Ireland Points of Interest

Ireland Points of Interest

  • Blessington Basin Often regarded as Dublin’s secret garden, Blessington Basin is conveniently close to the city center and student housing. Much of the park is taken up by a large lake and fountain, both unusual features for a Dublin park.
  • Salthill Promenade Head out from the Galway city center along 3 kms of coastal footpath to Salthill, a seaside resort area with lovely cafés, a casino, and one of Galway’s hidden microbreweries. Take in the fresh sea air while walking, running, or cycling, and join the locals in “kicking the wall” once you reach the west side of the promenade. You can even dive into the Atlantic Ocean off the platform at Blackrock… if you can brave the cold!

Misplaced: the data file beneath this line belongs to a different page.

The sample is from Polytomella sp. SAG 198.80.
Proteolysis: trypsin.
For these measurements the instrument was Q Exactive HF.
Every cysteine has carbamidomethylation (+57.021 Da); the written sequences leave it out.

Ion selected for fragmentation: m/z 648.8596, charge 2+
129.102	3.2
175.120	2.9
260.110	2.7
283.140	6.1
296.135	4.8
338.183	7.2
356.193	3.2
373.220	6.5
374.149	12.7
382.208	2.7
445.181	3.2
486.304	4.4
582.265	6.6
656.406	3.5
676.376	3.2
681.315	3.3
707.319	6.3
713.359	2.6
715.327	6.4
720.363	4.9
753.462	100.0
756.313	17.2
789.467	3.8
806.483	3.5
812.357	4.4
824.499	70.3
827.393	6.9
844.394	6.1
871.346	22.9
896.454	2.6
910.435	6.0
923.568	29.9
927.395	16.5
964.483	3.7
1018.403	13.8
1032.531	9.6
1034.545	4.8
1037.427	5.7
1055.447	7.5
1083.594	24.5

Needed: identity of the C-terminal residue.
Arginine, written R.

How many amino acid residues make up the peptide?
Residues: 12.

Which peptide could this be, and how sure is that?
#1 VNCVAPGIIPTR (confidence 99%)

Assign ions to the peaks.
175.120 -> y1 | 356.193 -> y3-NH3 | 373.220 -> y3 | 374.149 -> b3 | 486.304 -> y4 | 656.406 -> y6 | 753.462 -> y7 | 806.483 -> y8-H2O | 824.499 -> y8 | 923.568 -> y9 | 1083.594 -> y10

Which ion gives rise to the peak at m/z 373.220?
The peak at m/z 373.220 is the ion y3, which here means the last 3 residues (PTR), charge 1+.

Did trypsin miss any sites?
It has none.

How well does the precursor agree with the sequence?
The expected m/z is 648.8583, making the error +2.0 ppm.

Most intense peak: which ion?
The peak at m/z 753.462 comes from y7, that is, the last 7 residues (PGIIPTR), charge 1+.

• Galway City Market Stroll through this quaint city market that offers everything from fresh organic produce to beautiful paintings of your favorite Galway landmarks. This bustling street market has been trading in Church Lane by St. Nicholas’ Church for centuries. The crepes and doughnuts are a must, with a lovely cup of freshly brewed coffee.
  • Cliff Hike from Bray to Greystones One of the highlights of walking in County Wicklow is this well-maintained, 4.3-mile walk that leads you from Bray to Greystones along the scenic coast. Those spectacular ocean views and sightings of marine wildlife along the way are sure to help you work up an appetite, so grab a bite in Greystones before jumping on light rail (DART) for your easy return trip to Dublin.